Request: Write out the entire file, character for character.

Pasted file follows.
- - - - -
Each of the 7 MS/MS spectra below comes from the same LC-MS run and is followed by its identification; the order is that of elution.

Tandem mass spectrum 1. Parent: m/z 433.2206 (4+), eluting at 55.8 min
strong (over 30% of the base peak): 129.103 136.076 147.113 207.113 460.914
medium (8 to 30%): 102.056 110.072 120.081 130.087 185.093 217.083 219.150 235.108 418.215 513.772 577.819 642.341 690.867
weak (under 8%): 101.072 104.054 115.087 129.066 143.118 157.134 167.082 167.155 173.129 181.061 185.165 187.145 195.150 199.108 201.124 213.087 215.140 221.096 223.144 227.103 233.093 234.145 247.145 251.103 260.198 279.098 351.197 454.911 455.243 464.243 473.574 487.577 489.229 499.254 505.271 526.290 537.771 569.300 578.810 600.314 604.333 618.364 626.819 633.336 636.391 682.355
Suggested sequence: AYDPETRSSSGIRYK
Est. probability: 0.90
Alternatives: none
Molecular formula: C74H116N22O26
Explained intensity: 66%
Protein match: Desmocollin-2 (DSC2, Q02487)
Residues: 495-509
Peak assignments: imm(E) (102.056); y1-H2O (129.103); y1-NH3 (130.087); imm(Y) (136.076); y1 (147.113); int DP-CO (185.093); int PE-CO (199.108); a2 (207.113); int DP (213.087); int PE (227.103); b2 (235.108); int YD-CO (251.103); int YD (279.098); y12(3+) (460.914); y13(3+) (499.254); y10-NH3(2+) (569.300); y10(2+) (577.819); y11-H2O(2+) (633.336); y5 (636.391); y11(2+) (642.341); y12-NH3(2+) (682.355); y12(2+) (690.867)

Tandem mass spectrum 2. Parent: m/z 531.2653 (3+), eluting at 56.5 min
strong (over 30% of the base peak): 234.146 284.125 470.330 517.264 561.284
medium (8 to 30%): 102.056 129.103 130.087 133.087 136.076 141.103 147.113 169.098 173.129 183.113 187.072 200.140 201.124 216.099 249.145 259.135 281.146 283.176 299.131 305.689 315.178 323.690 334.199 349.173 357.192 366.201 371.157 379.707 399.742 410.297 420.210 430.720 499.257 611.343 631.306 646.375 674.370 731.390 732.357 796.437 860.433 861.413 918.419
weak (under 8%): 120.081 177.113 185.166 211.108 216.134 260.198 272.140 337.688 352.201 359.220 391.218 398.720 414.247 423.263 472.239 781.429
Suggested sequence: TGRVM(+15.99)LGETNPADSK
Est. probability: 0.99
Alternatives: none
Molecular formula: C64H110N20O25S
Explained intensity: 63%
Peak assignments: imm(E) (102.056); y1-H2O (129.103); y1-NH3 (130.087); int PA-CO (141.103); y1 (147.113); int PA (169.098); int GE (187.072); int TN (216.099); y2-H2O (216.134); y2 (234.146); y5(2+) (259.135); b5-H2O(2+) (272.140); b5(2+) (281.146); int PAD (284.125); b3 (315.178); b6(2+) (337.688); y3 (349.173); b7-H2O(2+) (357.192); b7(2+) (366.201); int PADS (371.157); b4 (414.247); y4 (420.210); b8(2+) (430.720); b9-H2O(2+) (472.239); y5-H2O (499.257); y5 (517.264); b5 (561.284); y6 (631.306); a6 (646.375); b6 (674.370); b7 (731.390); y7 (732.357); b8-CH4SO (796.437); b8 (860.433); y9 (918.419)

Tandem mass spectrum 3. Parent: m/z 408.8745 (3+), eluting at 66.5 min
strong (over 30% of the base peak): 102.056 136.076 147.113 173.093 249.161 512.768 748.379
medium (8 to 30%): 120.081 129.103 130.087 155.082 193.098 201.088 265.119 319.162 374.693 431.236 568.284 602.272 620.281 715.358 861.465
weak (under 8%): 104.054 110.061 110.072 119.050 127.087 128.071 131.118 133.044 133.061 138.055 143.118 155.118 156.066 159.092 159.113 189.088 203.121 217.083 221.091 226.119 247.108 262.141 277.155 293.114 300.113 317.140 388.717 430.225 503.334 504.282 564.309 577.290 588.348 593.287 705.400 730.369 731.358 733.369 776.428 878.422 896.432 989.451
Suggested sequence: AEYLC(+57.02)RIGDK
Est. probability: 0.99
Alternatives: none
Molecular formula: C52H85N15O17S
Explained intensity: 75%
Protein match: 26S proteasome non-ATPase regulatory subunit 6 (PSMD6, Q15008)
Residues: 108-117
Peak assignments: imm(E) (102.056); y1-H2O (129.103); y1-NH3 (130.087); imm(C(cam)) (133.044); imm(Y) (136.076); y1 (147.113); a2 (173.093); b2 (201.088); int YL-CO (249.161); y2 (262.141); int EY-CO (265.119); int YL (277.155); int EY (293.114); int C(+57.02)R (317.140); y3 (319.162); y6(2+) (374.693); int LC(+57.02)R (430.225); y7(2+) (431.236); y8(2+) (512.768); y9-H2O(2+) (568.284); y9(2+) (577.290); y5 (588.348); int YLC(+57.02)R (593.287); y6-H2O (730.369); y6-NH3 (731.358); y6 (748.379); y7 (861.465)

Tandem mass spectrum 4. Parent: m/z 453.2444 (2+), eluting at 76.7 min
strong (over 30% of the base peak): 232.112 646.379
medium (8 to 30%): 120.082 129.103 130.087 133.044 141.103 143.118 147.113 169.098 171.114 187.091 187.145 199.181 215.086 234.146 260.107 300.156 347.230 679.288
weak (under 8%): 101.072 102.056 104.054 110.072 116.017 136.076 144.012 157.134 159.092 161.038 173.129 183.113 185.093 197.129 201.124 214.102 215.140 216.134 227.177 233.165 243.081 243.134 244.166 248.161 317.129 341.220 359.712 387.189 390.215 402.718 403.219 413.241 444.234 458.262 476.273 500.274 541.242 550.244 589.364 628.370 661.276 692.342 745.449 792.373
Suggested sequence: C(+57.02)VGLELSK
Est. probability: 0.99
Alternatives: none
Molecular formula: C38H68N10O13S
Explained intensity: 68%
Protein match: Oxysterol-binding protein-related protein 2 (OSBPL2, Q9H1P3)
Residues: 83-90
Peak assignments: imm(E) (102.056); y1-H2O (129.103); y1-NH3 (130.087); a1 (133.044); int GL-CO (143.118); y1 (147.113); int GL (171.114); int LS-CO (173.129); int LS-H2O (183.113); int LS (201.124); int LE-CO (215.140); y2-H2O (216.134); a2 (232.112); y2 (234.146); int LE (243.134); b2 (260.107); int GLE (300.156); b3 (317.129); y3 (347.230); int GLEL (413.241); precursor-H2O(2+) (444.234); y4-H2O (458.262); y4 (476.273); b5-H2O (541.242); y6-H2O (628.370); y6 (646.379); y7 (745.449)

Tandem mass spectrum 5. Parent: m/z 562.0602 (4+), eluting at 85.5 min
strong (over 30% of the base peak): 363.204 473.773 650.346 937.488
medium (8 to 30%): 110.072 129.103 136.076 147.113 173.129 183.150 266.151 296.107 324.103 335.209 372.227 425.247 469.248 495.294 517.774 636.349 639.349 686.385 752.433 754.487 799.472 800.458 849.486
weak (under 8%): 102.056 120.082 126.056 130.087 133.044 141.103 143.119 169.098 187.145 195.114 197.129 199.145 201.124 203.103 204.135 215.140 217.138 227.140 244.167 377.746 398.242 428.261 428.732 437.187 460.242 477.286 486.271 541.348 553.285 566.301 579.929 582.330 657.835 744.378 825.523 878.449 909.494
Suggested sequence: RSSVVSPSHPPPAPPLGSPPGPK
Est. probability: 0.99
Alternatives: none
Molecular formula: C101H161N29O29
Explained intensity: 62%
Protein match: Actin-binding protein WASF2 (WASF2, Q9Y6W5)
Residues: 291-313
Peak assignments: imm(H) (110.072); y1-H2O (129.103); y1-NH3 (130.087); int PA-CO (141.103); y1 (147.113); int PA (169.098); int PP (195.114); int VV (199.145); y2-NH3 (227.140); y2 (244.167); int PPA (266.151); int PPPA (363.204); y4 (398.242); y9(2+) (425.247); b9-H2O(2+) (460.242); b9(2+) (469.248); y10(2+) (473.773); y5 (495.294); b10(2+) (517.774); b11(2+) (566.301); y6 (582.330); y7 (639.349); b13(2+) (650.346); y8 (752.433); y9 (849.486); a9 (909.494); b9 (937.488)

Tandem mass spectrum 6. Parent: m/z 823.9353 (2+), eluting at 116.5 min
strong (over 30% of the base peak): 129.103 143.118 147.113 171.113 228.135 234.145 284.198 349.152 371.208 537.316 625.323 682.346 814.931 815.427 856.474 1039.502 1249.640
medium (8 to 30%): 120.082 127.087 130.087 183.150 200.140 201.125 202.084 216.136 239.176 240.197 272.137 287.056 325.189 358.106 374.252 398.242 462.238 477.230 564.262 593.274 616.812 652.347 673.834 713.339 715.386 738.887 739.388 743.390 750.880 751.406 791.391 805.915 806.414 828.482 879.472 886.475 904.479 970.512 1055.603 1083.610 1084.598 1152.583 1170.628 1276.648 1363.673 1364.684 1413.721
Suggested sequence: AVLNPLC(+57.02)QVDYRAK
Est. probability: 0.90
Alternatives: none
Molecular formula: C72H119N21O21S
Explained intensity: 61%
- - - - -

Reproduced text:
Each of the 7 MS/MS spectra below comes from the same LC-MS run and is followed by its identification; the order is that of elution.

Tandem mass spectrum 1. Parent: m/z 433.2206 (4+), eluting at 55.8 min
strong (over 30% of the base peak): 129.103 136.076 147.113 207.113 460.914
medium (8 to 30%): 102.056 110.072 120.081 130.087 185.093 217.083 219.150 235.108 418.215 513.772 577.819 642.341 690.867
weak (under 8%): 101.072 104.054 115.087 129.066 143.118 157.134 167.082 167.155 173.129 181.061 185.165 187.145 195.150 199.108 201.124 213.087 215.140 221.096 223.144 227.103 233.093 234.145 247.145 251.103 260.198 279.098 351.197 454.911 455.243 464.243 473.574 487.577 489.229 499.254 505.271 526.290 537.771 569.300 578.810 600.314 604.333 618.364 626.819 633.336 636.391 682.355
Suggested sequence: AYDPETRSSSGIRYK
Est. probability: 0.90
Alternatives: none
Molecular formula: C74H116N22O26
Explained intensity: 66%
Protein match: Desmocollin-2 (DSC2, Q02487)
Residues: 495-509
Peak assignments: imm(E) (102.056); y1-H2O (129.103); y1-NH3 (130.087); imm(Y) (136.076); y1 (147.113); int DP-CO (185.093); int PE-CO (199.108); a2 (207.113); int DP (213.087); int PE (227.103); b2 (235.108); int YD-CO (251.103); int YD (279.098); y12(3+) (460.914); y13(3+) (499.254); y10-NH3(2+) (569.300); y10(2+) (577.819); y11-H2O(2+) (633.336); y5 (636.391); y11(2+) (642.341); y12-NH3(2+) (682.355); y12(2+) (690.867)

Tandem mass spectrum 2. Parent: m/z 531.2653 (3+), eluting at 56.5 min
strong (over 30% of the base peak): 234.146 284.125 470.330 517.264 561.284
medium (8 to 30%): 102.056 129.103 130.087 133.087 136.076 141.103 147.113 169.098 173.129 183.113 187.072 200.140 201.124 216.099 249.145 259.135 281.146 283.176 299.131 305.689 315.178 323.690 334.199 349.173 357.192 366.201 371.157 379.707 399.742 410.297 420.210 430.720 499.257 611.343 631.306 646.375 674.370 731.390 732.357 796.437 860.433 861.413 918.419
weak (under 8%): 120.081 177.113 185.166 211.108 216.134 260.198 272.140 337.688 352.201 359.220 391.218 398.720 414.247 423.263 472.239 781.429
Suggested sequence: TGRVM(+15.99)LGETNPADSK
Est. probability: 0.99
Alternatives: none
Molecular formula: C64H110N20O25S
Explained intensity: 63%
Peak assignments: imm(E) (102.056); y1-H2O (129.103); y1-NH3 (130.087); int PA-CO (141.103); y1 (147.113); int PA (169.098); int GE (187.072); int TN (216.099); y2-H2O (216.134); y2 (234.146); y5(2+) (259.135); b5-H2O(2+) (272.140); b5(2+) (281.146); int PAD (284.125); b3 (315.178); b6(2+) (337.688); y3 (349.173); b7-H2O(2+) (357.192); b7(2+) (366.201); int PADS (371.157); b4 (414.247); y4 (420.210); b8(2+) (430.720); b9-H2O(2+) (472.239); y5-H2O (499.257); y5 (517.264); b5 (561.284); y6 (631.306); a6 (646.375); b6 (674.370); b7 (731.390); y7 (732.357); b8-CH4SO (796.437); b8 (860.433); y9 (918.419)

Tandem mass spectrum 3. Parent: m/z 408.8745 (3+), eluting at 66.5 min
strong (over 30% of the base peak): 102.056 136.076 147.113 173.093 249.161 512.768 748.379
medium (8 to 30%): 120.081 129.103 130.087 155.082 193.098 201.088 265.119 319.162 374.693 431.236 568.284 602.272 620.281 715.358 861.465
weak (under 8%): 104.054 110.061 110.072 119.050 127.087 128.071 131.118 133.044 133.061 138.055 143.118 155.118 156.066 159.092 159.113 189.088 203.121 217.083 221.091 226.119 247.108 262.141 277.155 293.114 300.113 317.140 388.717 430.225 503.334 504.282 564.309 577.290 588.348 593.287 705.400 730.369 731.358 733.369 776.428 878.422 896.432 989.451
Suggested sequence: AEYLC(+57.02)RIGDK
Est. probability: 0.99
Alternatives: none
Molecular formula: C52H85N15O17S
Explained intensity: 75%
Protein match: 26S proteasome non-ATPase regulatory subunit 6 (PSMD6, Q15008)
Residues: 108-117
Peak assignments: imm(E) (102.056); y1-H2O (129.103); y1-NH3 (130.087); imm(C(cam)) (133.044); imm(Y) (136.076); y1 (147.113); a2 (173.093); b2 (201.088); int YL-CO (249.161); y2 (262.141); int EY-CO (265.119); int YL (277.155); int EY (293.114); int C(+57.02)R (317.140); y3 (319.162); y6(2+) (374.693); int LC(+57.02)R (430.225); y7(2+) (431.236); y8(2+) (512.768); y9-H2O(2+) (568.284); y9(2+) (577.290); y5 (588.348); int YLC(+57.02)R (593.287); y6-H2O (730.369); y6-NH3 (731.358); y6 (748.379); y7 (861.465)

Tandem mass spectrum 4. Parent: m/z 453.2444 (2+), eluting at 76.7 min
strong (over 30% of the base peak): 232.112 646.379
medium (8 to 30%): 120.082 129.103 130.087 133.044 141.103 143.118 147.113 169.098 171.114 187.091 187.145 199.181 215.086 234.146 260.107 300.156 347.230 679.288
weak (under 8%): 101.072 102.056 104.054 110.072 116.017 136.076 144.012 157.134 159.092 161.038 173.129 183.113 185.093 197.129 201.124 214.102 215.140 216.134 227.177 233.165 243.081 243.134 244.166 248.161 317.129 341.220 359.712 387.189 390.215 402.718 403.219 413.241 444.234 458.262 476.273 500.274 541.242 550.244 589.364 628.370 661.276 692.342 745.449 792.373
Suggested sequence: C(+57.02)VGLELSK
Est. probability: 0.99
Alternatives: none
Molecular formula: C38H68N10O13S
Explained intensity: 68%
Protein match: Oxysterol-binding protein-related protein 2 (OSBPL2, Q9H1P3)
Residues: 83-90
Peak assignments: imm(E) (102.056); y1-H2O (129.103); y1-NH3 (130.087); a1 (133.044); int GL-CO (143.118); y1 (147.113); int GL (171.114); int LS-CO (173.129); int LS-H2O (183.113); int LS (201.124); int LE-CO (215.140); y2-H2O (216.134); a2 (232.112); y2 (234.146); int LE (243.134); b2 (260.107); int GLE (300.156); b3 (317.129); y3 (347.230); int GLEL (413.241); precursor-H2O(2+) (444.234); y4-H2O (458.262); y4 (476.273); b5-H2O (541.242); y6-H2O (628.370); y6 (646.379); y7 (745.449)

Tandem mass spectrum 5. Parent: m/z 562.0602 (4+), eluting at 85.5 min
strong (over 30% of the base peak): 363.204 473.773 650.346 937.488
medium (8 to 30%): 110.072 129.103 136.076 147.113 173.129 183.150 266.151 296.107 324.103 335.209 372.227 425.247 469.248 495.294 517.774 636.349 639.349 686.385 752.433 754.487 799.472 800.458 849.486
weak (under 8%): 102.056 120.082 126.056 130.087 133.044 141.103 143.119 169.098 187.145 195.114 197.129 199.145 201.124 203.103 204.135 215.140 217.138 227.140 244.167 377.746 398.242 428.261 428.732 437.187 460.242 477.286 486.271 541.348 553.285 566.301 579.929 582.330 657.835 744.378 825.523 878.449 909.494
Suggested sequence: RSSVVSPSHPPPAPPLGSPPGPK
Est. probability: 0.99
Alternatives: none
Molecular formula: C101H161N29O29
Explained intensity: 62%
Protein match: Actin-binding protein WASF2 (WASF2, Q9Y6W5)
Residues: 291-313
Peak assignments: imm(H) (110.072); y1-H2O (129.103); y1-NH3 (130.087); int PA-CO (141.103); y1 (147.113); int PA (169.098); int PP (195.114); int VV (199.145); y2-NH3 (227.140); y2 (244.167); int PPA (266.151); int PPPA (363.204); y4 (398.242); y9(2+) (425.247); b9-H2O(2+) (460.242); b9(2+) (469.248); y10(2+) (473.773); y5 (495.294); b10(2+) (517.774); b11(2+) (566.301); y6 (582.330); y7 (639.349); b13(2+) (650.346); y8 (752.433); y9 (849.486); a9 (909.494); b9 (937.488)

Tandem mass spectrum 6. Parent: m/z 823.9353 (2+), eluting at 116.5 min
strong (over 30% of the base peak): 129.103 143.118 147.113 171.113 228.135 234.145 284.198 349.152 371.208 537.316 625.323 682.346 814.931 815.427 856.474 1039.502 1249.640
medium (8 to 30%): 120.082 127.087 130.087 183.150 200.140 201.125 202.084 216.136 239.176 240.197 272.137 287.056 325.189 358.106 374.252 398.242 462.238 477.230 564.262 593.274 616.812 652.347 673.834 713.339 715.386 738.887 739.388 743.390 750.880 751.406 791.391 805.915 806.414 828.482 879.472 886.475 904.479 970.512 1055.603 1083.610 1084.598 1152.583 1170.628 1276.648 1363.673 1364.684 1413.721
Suggested sequence: AVLNPLC(+57.02)QVDYRAK
Est. probability: 0.90
Alternatives: none
Molecular formula: C72H119N21O21S
Explained intensity: 61%